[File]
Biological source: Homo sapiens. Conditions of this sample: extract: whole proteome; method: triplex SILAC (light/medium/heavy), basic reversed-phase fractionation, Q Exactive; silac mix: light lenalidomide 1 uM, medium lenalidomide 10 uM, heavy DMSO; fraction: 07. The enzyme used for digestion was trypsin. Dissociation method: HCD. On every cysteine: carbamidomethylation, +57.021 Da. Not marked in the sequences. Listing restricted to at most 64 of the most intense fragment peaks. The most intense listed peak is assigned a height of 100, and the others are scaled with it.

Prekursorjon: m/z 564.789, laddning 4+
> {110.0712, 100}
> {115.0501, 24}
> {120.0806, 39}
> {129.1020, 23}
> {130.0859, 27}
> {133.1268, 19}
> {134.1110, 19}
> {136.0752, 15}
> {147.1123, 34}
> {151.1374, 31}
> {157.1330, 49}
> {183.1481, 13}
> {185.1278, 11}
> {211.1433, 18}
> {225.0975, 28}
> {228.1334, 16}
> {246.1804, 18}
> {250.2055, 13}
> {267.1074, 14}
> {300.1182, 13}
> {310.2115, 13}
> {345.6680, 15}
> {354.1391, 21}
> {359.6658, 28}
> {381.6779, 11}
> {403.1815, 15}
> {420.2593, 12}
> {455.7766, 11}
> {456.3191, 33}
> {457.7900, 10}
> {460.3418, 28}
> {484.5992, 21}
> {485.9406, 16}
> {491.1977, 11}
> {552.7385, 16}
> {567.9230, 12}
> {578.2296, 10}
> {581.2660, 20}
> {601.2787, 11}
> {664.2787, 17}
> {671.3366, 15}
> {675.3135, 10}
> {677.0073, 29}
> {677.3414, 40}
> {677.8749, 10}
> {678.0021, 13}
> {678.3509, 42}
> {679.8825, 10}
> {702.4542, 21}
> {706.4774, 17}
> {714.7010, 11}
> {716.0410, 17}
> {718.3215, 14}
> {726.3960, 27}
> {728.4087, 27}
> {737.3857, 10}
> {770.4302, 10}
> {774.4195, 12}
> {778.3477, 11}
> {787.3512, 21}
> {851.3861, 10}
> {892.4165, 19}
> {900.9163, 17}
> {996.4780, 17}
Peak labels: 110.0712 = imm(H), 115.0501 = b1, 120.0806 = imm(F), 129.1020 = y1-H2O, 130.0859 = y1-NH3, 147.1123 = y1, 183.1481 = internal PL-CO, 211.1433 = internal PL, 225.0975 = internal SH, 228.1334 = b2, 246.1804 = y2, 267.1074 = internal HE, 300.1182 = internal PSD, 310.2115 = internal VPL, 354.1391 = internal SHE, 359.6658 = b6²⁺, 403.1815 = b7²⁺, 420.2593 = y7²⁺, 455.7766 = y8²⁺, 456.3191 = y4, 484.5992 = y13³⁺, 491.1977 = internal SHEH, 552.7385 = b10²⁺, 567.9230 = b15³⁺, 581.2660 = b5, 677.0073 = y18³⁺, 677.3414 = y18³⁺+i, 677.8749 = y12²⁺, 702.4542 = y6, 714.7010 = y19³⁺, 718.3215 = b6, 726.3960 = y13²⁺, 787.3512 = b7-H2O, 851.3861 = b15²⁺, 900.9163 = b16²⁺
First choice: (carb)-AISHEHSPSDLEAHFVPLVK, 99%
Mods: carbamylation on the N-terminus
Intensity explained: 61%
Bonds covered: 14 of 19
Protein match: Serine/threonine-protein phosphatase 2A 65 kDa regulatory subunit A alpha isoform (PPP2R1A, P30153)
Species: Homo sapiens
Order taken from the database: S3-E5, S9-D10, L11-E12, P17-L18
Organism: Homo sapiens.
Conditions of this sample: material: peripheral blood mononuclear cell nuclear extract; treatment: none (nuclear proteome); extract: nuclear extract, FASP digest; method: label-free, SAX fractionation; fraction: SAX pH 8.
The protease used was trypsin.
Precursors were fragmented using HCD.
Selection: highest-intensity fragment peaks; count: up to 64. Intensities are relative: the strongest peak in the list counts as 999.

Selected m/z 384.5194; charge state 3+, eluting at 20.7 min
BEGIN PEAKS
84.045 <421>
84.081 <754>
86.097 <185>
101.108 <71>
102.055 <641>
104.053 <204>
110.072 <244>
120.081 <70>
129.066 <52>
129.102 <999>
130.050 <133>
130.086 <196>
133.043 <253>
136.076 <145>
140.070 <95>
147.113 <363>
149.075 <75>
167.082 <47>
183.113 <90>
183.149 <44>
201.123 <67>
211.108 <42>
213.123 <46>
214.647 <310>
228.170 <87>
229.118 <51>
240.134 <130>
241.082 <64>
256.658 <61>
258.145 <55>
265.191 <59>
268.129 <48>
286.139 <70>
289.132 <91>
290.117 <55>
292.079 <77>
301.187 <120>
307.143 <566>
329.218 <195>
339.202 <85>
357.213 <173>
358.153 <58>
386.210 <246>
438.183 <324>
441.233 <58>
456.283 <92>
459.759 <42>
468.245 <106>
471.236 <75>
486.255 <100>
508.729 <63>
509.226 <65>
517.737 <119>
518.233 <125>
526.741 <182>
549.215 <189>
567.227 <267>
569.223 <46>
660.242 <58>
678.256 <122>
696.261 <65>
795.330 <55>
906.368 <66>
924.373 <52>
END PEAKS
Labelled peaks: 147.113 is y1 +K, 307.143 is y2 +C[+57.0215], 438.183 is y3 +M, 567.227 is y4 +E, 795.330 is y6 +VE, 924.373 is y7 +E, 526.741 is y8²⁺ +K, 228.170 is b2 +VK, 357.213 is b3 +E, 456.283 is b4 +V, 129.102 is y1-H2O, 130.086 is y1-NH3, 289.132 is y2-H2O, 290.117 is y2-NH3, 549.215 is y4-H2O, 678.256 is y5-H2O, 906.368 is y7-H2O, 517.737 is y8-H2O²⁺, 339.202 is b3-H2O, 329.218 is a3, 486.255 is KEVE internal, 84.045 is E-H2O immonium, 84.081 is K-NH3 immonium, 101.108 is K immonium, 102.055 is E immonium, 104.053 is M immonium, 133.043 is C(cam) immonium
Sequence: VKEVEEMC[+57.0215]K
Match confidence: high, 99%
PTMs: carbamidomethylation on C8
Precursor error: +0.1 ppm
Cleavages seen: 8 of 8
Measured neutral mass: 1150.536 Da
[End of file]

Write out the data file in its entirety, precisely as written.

Biological source: Homo sapiens. Conditions of this sample: extract: whole proteome; method: triplex SILAC (light/medium/heavy), basic reversed-phase fractionation, Q Exactive; silac mix: light lenalidomide 1 uM, medium lenalidomide 10 uM, heavy DMSO; fraction: 07. The enzyme used for digestion was trypsin. Dissociation method: HCD. On every cysteine: carbamidomethylation, +57.021 Da. Not marked in the sequences. Listing restricted to at most 64 of the most intense fragment peaks. The most intense listed peak is assigned a height of 100, and the others are scaled with it.

Prekursorjon: m/z 564.789, laddning 4+
> {110.0712, 100}
> {115.0501, 24}
> {120.0806, 39}
> {129.1020, 23}
> {130.0859, 27}
> {133.1268, 19}
> {134.1110, 19}
> {136.0752, 15}
> {147.1123, 34}
> {151.1374, 31}
> {157.1330, 49}
> {183.1481, 13}
> {185.1278, 11}
> {211.1433, 18}
> {225.0975, 28}
> {228.1334, 16}
> {246.1804, 18}
> {250.2055, 13}
> {267.1074, 14}
> {300.1182, 13}
> {310.2115, 13}
> {345.6680, 15}
> {354.1391, 21}
> {359.6658, 28}
> {381.6779, 11}
> {403.1815, 15}
> {420.2593, 12}
> {455.7766, 11}
> {456.3191, 33}
> {457.7900, 10}
> {460.3418, 28}
> {484.5992, 21}
> {485.9406, 16}
> {491.1977, 11}
> {552.7385, 16}
> {567.9230, 12}
> {578.2296, 10}
> {581.2660, 20}
> {601.2787, 11}
> {664.2787, 17}
> {671.3366, 15}
> {675.3135, 10}
> {677.0073, 29}
> {677.3414, 40}
> {677.8749, 10}
> {678.0021, 13}
> {678.3509, 42}
> {679.8825, 10}
> {702.4542, 21}
> {706.4774, 17}
> {714.7010, 11}
> {716.0410, 17}
> {718.3215, 14}
> {726.3960, 27}
> {728.4087, 27}
> {737.3857, 10}
> {770.4302, 10}
> {774.4195, 12}
> {778.3477, 11}
> {787.3512, 21}
> {851.3861, 10}
> {892.4165, 19}
> {900.9163, 17}
> {996.4780, 17}
Peak labels: 110.0712 = imm(H), 115.0501 = b1, 120.0806 = imm(F), 129.1020 = y1-H2O, 130.0859 = y1-NH3, 147.1123 = y1, 183.1481 = internal PL-CO, 211.1433 = internal PL, 225.0975 = internal SH, 228.1334 = b2, 246.1804 = y2, 267.1074 = internal HE, 300.1182 = internal PSD, 310.2115 = internal VPL, 354.1391 = internal SHE, 359.6658 = b6²⁺, 403.1815 = b7²⁺, 420.2593 = y7²⁺, 455.7766 = y8²⁺, 456.3191 = y4, 484.5992 = y13³⁺, 491.1977 = internal SHEH, 552.7385 = b10²⁺, 567.9230 = b15³⁺, 581.2660 = b5, 677.0073 = y18³⁺, 677.3414 = y18³⁺+i, 677.8749 = y12²⁺, 702.4542 = y6, 714.7010 = y19³⁺, 718.3215 = b6, 726.3960 = y13²⁺, 787.3512 = b7-H2O, 851.3861 = b15²⁺, 900.9163 = b16²⁺
First choice: (carb)-AISHEHSPSDLEAHFVPLVK, 99%
Mods: carbamylation on the N-terminus
Intensity explained: 61%
Bonds covered: 14 of 19
Protein match: Serine/threonine-protein phosphatase 2A 65 kDa regulatory subunit A alpha isoform (PPP2R1A, P30153)
Species: Homo sapiens
Order taken from the database: S3-E5, S9-D10, L11-E12, P17-L18
Organism: Homo sapiens.
Conditions of this sample: material: peripheral blood mononuclear cell nuclear extract; treatment: none (nuclear proteome); extract: nuclear extract, FASP digest; method: label-free, SAX fractionation; fraction: SAX pH 8.
The protease used was trypsin.
Precursors were fragmented using HCD.
Selection: highest-intensity fragment peaks; count: up to 64. Intensities are relative: the strongest peak in the list counts as 999.

Selected m/z 384.5194; charge state 3+, eluting at 20.7 min
BEGIN PEAKS
84.045 <421>
84.081 <754>
86.097 <185>
101.108 <71>
102.055 <641>
104.053 <204>
110.072 <244>
120.081 <70>
129.066 <52>
129.102 <999>
130.050 <133>
130.086 <196>
133.043 <253>
136.076 <145>
140.070 <95>
147.113 <363>
149.075 <75>
167.082 <47>
183.113 <90>
183.149 <44>
201.123 <67>
211.108 <42>
213.123 <46>
214.647 <310>
228.170 <87>
229.118 <51>
240.134 <130>
241.082 <64>
256.658 <61>
258.145 <55>
265.191 <59>
268.129 <48>
286.139 <70>
289.132 <91>
290.117 <55>
292.079 <77>
301.187 <120>
307.143 <566>
329.218 <195>
339.202 <85>
357.213 <173>
358.153 <58>
386.210 <246>
438.183 <324>
441.233 <58>
456.283 <92>
459.759 <42>
468.245 <106>
471.236 <75>
486.255 <100>
508.729 <63>
509.226 <65>
517.737 <119>
518.233 <125>
526.741 <182>
549.215 <189>
567.227 <267>
569.223 <46>
660.242 <58>
678.256 <122>
696.261 <65>
795.330 <55>
906.368 <66>
924.373 <52>
END PEAKS
Labelled peaks: 147.113 is y1 +K, 307.143 is y2 +C[+57.0215], 438.183 is y3 +M, 567.227 is y4 +E, 795.330 is y6 +VE, 924.373 is y7 +E, 526.741 is y8²⁺ +K, 228.170 is b2 +VK, 357.213 is b3 +E, 456.283 is b4 +V, 129.102 is y1-H2O, 130.086 is y1-NH3, 289.132 is y2-H2O, 290.117 is y2-NH3, 549.215 is y4-H2O, 678.256 is y5-H2O, 906.368 is y7-H2O, 517.737 is y8-H2O²⁺, 339.202 is b3-H2O, 329.218 is a3, 486.255 is KEVE internal, 84.045 is E-H2O immonium, 84.081 is K-NH3 immonium, 101.108 is K immonium, 102.055 is E immonium, 104.053 is M immonium, 133.043 is C(cam) immonium
Sequence: VKEVEEMC[+57.0215]K
Match confidence: high, 99%
PTMs: carbamidomethylation on C8
Precursor error: +0.1 ppm
Cleavages seen: 8 of 8
Measured neutral mass: 1150.536 Da